January 17, 2017
Director of Parks Projects
NoMa Parks Foundation
RE: Casey Trees’ Comments on the NoMa Green Competition Design
Dear Stacie West,
Casey Trees is a Washington DC-based nonprofit with a mission “to restore, enhance, and protect the tree canopy of the nation’s capital.” To fulfill this mission, we plant trees; monitor the city’s tree canopy; and work with decision makers, developers, and residents to encourage tree planting and protection on both public and private property.
We are dedicated to helping the District become a more livable community and reach its 40 percent tree canopy goal by 2032. As a city, we will achieve these goals when new development projects result in a meaningful increase in tree canopy. Therefore, we are excited to provide feedback to the NoMa Parks Foundation on the winning competition design for the NoMa Green, located north of New York Avenue NE and bounded by Harry Thomas Way NE and the Metropolitan Branch Trail.
Urban parks are essential components of a healthy community, providing recreation, inspiration, and respite from the city’s blare and bustle. Parks improve our physical and psychological health and make our neighborhoods more attractive places to live and work. In fact, parks are frequently cited as one of the most important assets in surveys of livable communities.
Just as other District neighborhoods have become identifiable by their parks, NoMa Green represents a tremendous opportunity to create a valuable and lasting green space for area residents. Therefore, we request an ambitious and robust tree planting plan for this community green space.
Below are Casey Trees’ responses to select questions posed by the NoMa Parks Foundation.
Competition Design Questions, Part 1
1. What do you like best about the park design?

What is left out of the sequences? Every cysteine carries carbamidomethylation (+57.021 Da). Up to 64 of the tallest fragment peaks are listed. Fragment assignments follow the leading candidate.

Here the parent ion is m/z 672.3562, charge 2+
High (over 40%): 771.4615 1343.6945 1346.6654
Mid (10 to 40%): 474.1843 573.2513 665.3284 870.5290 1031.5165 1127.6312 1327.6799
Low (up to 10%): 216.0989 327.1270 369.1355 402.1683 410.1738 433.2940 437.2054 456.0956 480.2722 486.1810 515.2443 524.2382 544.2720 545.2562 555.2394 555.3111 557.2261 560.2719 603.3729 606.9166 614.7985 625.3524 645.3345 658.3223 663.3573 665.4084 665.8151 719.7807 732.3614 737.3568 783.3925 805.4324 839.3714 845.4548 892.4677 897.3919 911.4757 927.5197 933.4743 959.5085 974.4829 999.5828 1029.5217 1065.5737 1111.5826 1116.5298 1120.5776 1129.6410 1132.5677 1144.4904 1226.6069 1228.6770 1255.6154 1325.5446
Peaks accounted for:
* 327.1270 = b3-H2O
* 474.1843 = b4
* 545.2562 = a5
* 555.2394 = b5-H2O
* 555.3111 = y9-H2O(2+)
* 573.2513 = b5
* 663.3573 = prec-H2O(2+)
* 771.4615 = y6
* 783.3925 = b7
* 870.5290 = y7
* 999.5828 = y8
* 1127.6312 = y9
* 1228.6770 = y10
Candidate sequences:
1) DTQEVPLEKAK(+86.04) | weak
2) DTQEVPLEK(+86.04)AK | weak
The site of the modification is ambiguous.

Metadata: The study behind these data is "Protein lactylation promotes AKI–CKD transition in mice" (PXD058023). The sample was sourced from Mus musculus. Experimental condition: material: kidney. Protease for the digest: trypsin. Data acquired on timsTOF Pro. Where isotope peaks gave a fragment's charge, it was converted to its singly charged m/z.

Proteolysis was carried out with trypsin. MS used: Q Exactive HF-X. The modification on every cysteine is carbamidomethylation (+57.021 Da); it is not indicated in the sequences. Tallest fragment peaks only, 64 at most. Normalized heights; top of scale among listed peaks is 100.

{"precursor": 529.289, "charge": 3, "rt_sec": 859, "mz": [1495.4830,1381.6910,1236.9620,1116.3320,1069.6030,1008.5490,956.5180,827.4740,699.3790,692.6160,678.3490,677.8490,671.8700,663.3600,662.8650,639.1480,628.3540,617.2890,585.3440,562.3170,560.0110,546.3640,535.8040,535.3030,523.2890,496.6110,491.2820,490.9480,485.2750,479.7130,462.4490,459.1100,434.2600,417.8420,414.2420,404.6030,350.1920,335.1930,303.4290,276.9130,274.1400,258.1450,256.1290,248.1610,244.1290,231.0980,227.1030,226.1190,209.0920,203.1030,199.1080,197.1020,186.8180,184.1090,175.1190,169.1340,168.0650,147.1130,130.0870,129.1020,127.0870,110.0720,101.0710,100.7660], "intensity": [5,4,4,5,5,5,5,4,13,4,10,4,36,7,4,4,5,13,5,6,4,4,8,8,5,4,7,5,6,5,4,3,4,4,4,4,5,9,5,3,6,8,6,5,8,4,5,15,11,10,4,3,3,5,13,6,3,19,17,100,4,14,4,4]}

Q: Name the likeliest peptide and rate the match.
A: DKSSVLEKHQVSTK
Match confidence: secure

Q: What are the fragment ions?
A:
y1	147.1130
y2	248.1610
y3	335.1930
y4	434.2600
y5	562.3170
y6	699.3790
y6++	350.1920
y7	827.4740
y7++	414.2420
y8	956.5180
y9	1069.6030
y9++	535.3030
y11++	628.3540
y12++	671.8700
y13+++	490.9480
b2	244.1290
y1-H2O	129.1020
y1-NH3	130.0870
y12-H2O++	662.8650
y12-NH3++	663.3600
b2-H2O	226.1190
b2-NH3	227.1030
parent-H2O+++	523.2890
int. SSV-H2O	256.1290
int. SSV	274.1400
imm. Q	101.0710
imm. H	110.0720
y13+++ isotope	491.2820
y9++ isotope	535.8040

The proposed increase in tree canopy, the selection of shade trees, and the variety of tree species are all steps in the right direction. Prioritizing large trees should be emphasized to maximize environmental benefits, and planting multiple tree species throughout the park will increase resilience, helping to achieve one of the District’s top goals in its Climate Ready DC Plan.
2. What do you like least about the park design?
Trees planted at this park will provide shade and other benefits to residents for generations. Therefore, we recommend maximizing tree planting along the street and MBT trail to provide a buffer from adjacent buildings and noise. To improve the park design, we suggest planting appropriate tree species for each location.
To be truly resilient, we also recommend following the 10-20-30 rule for tree diversity. This rule suggests plantings should include only 10% of any one species, 20% of any one genus and 30% of any family of trees. Consider working with Casey Trees to establish a planting plan or reference our Urban Tree Selection Guide to identify trees ideal for the park. Including a variety of trees will provide health benefits for park users, enhance aesthetic beauty, and support the District’s wildlife.
Competition Design Questions, Part 3
1. What aspects of sustainability and remediation suggested in the competition design appeal to you?
Natural areas are a key element of smart growth that address the public’s need for green space and the role of green space in mitigating problems of higher development density. In particular, we are pleased to see trees included in the proposed bioretention areas. Maximizing tree canopy in these bioretention areas will allow for more stormwater to be managed through interception, filtration, and evapotranspiration. Casey Trees’ Urban Tree Selection Guide identifies trees that thrive in rain gardens.
Thank you for the opportunity to comment. We would be happy to clarify any of the above recommendations or provide additional information. If you have any questions, please feel free to contact me at firstname.lastname@example.org.
Kristin D. Taddei